Monday, February 19, 2007

The Language of the Eyes

The Language of the Eyes

Like most Americans, I speak English exclusively. I studied French eagerly for years. Unfortunately, my school’s methods taught me into confused silence. Learning language was simply not fun or connected to my desire to using language fluidly. It was drill and kill.

Today, I am a mature woman possessing a nursery school level of French language skill. Oui…un petite peu…tres, tres petite. In a meeting last week with a native French speaker, I was able to awkwardly ask for the salt in French. Pitiful. I have not even mastered Restaurant French 101. C’est domage.

Recently, I’ve tried to learn Japanese. On my own, no formal instruction. I’m trying a new tactic, “Learn to Speak Japanese in your Car” is a new purchase to support my thirst for learning language. Ironically, I have no car! I live in the city, so my Japanese practice is left to…”matane”, meaning “later” as the Japanese say. So when I rent a car, I can practice “deska”-ing… driving the Jersey Turnpike.

I want to have some facility with language as I travel to make connections with people so my cultural currency can rise. I want to be seen as genuine. But, I haven’t got time to invest in learning words .I think it best that I abandon speaking and focus on learning another universal language, the Language of the Eyes.

Research supports this notion of the Language of the Eyes, and our human need to look. Without skill at knowing a language, a few well placed sincerely connected phrases and very sure eye work can advance you in business or travel situations. And these tools can be useful at home and on the job in your own backyard. Drawing on the fact that 80% of our brains are wired to be social, and that poets for years have celebrated the eyes as the windows of the soul, why not blend the world of science and art and school yourself? You’ll create a more connected, personable and confident presence in any room around the world.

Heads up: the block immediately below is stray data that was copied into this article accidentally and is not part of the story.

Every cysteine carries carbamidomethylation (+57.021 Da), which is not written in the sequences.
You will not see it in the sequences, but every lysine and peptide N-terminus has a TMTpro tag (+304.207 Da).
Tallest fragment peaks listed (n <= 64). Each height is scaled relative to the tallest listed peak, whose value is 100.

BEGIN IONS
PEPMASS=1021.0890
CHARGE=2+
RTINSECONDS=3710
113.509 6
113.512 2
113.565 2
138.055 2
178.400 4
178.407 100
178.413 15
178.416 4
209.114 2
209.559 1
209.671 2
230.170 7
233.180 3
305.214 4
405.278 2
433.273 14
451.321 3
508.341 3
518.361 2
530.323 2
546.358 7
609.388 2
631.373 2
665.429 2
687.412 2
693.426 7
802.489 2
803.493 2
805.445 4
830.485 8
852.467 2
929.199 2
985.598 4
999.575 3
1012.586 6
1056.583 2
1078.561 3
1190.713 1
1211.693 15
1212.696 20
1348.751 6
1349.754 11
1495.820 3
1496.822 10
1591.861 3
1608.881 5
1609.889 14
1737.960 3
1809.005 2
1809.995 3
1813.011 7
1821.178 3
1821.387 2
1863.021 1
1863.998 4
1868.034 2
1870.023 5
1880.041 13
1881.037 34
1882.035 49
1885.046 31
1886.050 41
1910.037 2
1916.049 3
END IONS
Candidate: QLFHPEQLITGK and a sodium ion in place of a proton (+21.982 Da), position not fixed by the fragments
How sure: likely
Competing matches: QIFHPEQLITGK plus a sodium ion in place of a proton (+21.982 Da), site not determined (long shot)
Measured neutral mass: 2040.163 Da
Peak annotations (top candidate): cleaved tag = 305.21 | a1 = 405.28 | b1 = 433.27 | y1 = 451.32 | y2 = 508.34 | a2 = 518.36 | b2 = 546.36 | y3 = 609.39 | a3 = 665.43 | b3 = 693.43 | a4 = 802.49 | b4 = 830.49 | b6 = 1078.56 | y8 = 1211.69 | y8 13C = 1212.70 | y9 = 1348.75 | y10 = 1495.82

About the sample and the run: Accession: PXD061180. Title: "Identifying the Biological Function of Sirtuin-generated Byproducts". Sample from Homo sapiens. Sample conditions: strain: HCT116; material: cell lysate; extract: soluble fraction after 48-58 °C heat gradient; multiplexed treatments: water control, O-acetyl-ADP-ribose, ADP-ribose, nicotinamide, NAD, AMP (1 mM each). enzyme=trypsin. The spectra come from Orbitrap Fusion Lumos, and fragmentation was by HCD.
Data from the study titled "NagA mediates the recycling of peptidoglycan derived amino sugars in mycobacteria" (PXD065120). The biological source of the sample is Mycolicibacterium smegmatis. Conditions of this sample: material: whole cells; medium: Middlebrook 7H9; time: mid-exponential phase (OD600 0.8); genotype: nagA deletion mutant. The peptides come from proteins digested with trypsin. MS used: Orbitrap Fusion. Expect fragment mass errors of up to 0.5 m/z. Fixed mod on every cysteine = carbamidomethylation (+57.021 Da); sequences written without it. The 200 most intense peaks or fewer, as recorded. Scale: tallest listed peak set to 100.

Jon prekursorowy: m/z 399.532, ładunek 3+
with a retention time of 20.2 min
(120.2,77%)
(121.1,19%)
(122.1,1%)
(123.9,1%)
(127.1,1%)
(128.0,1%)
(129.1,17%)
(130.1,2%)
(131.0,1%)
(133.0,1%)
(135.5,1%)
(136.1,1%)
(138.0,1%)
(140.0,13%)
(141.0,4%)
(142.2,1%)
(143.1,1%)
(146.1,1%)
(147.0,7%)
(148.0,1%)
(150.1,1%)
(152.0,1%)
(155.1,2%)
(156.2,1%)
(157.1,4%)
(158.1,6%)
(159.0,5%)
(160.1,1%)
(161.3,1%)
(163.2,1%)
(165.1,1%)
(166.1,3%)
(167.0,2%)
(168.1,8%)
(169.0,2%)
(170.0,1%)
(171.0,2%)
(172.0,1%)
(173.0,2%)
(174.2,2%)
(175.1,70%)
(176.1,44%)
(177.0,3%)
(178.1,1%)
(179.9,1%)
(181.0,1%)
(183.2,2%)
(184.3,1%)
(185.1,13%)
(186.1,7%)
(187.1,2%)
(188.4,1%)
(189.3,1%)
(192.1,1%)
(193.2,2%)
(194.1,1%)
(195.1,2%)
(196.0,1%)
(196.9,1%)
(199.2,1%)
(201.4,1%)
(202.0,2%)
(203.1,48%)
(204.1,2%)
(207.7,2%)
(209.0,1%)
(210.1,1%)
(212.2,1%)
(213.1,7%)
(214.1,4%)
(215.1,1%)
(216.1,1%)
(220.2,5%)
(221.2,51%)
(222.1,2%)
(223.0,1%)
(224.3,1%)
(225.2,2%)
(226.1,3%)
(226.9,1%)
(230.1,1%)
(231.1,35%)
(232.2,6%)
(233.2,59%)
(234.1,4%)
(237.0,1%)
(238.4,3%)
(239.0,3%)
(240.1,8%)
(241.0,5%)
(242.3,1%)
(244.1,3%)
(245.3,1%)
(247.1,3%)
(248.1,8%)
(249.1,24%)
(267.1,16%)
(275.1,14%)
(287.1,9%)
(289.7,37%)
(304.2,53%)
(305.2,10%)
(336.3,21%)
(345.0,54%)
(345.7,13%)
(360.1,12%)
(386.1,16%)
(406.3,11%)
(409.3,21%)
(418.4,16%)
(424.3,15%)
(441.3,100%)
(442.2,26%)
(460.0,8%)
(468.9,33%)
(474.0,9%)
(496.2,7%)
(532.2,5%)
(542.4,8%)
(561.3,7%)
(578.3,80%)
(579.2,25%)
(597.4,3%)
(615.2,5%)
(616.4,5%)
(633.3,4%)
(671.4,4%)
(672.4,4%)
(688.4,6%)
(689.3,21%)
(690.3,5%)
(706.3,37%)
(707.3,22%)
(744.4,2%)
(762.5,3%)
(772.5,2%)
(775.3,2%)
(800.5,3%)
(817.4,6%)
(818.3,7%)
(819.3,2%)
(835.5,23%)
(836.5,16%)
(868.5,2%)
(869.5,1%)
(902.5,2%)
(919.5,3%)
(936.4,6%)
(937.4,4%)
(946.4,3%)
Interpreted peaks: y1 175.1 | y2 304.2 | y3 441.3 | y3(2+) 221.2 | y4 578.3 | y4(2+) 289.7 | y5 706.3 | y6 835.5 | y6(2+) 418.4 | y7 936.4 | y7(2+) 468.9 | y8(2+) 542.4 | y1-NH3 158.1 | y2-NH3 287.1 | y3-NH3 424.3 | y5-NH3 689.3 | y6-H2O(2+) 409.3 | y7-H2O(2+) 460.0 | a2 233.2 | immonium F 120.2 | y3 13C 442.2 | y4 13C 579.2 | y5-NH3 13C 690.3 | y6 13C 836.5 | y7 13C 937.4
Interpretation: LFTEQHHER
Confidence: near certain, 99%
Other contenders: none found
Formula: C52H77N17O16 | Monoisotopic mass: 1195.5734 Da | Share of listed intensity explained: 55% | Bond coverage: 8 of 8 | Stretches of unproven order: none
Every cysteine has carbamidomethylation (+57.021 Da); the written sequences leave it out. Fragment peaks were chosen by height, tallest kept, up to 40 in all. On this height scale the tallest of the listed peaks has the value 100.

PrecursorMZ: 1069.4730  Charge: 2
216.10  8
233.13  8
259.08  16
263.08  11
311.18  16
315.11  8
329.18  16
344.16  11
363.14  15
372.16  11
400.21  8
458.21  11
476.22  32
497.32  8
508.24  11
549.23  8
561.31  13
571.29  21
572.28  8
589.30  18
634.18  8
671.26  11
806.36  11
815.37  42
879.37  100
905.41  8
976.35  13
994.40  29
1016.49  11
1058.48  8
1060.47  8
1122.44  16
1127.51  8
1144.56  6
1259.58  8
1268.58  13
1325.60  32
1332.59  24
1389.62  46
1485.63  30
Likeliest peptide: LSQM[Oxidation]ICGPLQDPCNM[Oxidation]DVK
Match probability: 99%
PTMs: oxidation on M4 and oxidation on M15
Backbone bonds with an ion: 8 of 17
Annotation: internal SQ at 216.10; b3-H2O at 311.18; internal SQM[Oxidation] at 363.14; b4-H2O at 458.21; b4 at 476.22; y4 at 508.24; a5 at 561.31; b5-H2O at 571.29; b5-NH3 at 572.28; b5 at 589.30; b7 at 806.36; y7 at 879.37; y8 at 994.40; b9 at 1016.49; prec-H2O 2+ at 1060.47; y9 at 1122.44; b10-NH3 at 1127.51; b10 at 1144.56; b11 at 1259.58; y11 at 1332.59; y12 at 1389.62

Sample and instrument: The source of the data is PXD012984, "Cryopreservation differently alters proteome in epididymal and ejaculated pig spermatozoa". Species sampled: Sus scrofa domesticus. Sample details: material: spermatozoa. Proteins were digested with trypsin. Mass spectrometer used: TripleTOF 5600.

I test this theory as I travel in Europe and Asia and have gotten great feedback. So strong, in fact, that I devote a lot of time to Eye Work in my book on Networking, “Trish Rubin’s New York MINUTE guide to Event Networking”. It seems people, especially young people who spend 18,000 hours in front of TV and computer screens before they graduate from college, need to learn the tools of basic social communication like eye work, tools once taught by mature family members to the young.

ESSENTIAL SKILL Using your eyes is a skill and the tools of GAZING are necessary. There is a difference in using your eyes to survey a room as opposed to making direct eye contact. This skill can be taught to the point where it becomes a natural trait, and one that you can tailor depending on the situation. A conference table meeting, a big event, a one on one interview all require different types of eye work. This can be taught, especially if you are feeling less than confident about speaking the Language of the Eyes.

TAKE THE PLUNGE If you are the person who’s always staring at your shoes, or worse creating hyperactivity with a roving eye that can’t be settled practicing each day with yourself, in the mirror, or on the street can help. Also, making direct eye contact with doormen as you stroll, or greeting people with your eyes ,people in your building aboard an elevator for instance, is a safe way to push yourself to making and briefly holding eye contact. Learning to do this helps prepare you for when it counts, on the job or in your personal life with those you want to make a deep impression upon. And it doesn’t matter if you enter a room where people do not speak your language. A welcoming, friendly eye gaze can begin to draw people to you. With a few genuine phrases in the language of the culture, you will find yourself more connected and confident than you’d be glaring into a guidebook for the right translation.

Truly, in today’s techno charged world, face to face is still important. Making connections with friends online in social networks is one skill, but the real challenge of holding attention of another person is done not at a computer, it’s done in real time. In any language, the “Eyes have it”, as the saying goes. If yours, don’t, you could be missing out on the most powerful part of face to face communication. It’s worth looking into.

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